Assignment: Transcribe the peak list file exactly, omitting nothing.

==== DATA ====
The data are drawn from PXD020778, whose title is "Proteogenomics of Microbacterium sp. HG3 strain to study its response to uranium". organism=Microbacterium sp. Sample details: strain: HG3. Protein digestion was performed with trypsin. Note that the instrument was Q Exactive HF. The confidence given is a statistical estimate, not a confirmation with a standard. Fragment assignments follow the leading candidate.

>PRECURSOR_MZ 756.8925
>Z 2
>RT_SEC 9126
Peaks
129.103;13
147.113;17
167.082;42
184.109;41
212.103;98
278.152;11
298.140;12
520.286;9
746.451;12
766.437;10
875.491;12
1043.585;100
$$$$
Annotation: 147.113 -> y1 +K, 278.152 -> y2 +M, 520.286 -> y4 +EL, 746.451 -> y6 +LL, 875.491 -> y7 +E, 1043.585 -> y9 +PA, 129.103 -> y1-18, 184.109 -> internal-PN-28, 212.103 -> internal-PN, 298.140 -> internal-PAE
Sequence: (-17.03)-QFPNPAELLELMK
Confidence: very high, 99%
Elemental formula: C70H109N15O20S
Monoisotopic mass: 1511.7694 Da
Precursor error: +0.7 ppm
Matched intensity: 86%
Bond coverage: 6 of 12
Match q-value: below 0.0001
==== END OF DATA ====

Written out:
The data are drawn from PXD020778, whose title is "Proteogenomics of Microbacterium sp. HG3 strain to study its response to uranium". organism=Microbacterium sp. Sample details: strain: HG3. Protein digestion was performed with trypsin. Note that the instrument was Q Exactive HF. The confidence given is a statistical estimate, not a confirmation with a standard. Fragment assignments follow the leading candidate.

>PRECURSOR_MZ 756.8925
>Z 2
>RT_SEC 9126
Peaks
129.103;13
147.113;17
167.082;42
184.109;41
212.103;98
278.152;11
298.140;12
520.286;9
746.451;12
766.437;10
875.491;12
1043.585;100
$$$$
Annotation: 147.113 -> y1 +K, 278.152 -> y2 +M, 520.286 -> y4 +EL, 746.451 -> y6 +LL, 875.491 -> y7 +E, 1043.585 -> y9 +PA, 129.103 -> y1-18, 184.109 -> internal-PN-28, 212.103 -> internal-PN, 298.140 -> internal-PAE
Sequence: (-17.03)-QFPNPAELLELMK
Confidence: very high, 99%
Elemental formula: C70H109N15O20S
Monoisotopic mass: 1511.7694 Da
Precursor error: +0.7 ppm
Matched intensity: 86%
Bond coverage: 6 of 12
Match q-value: below 0.0001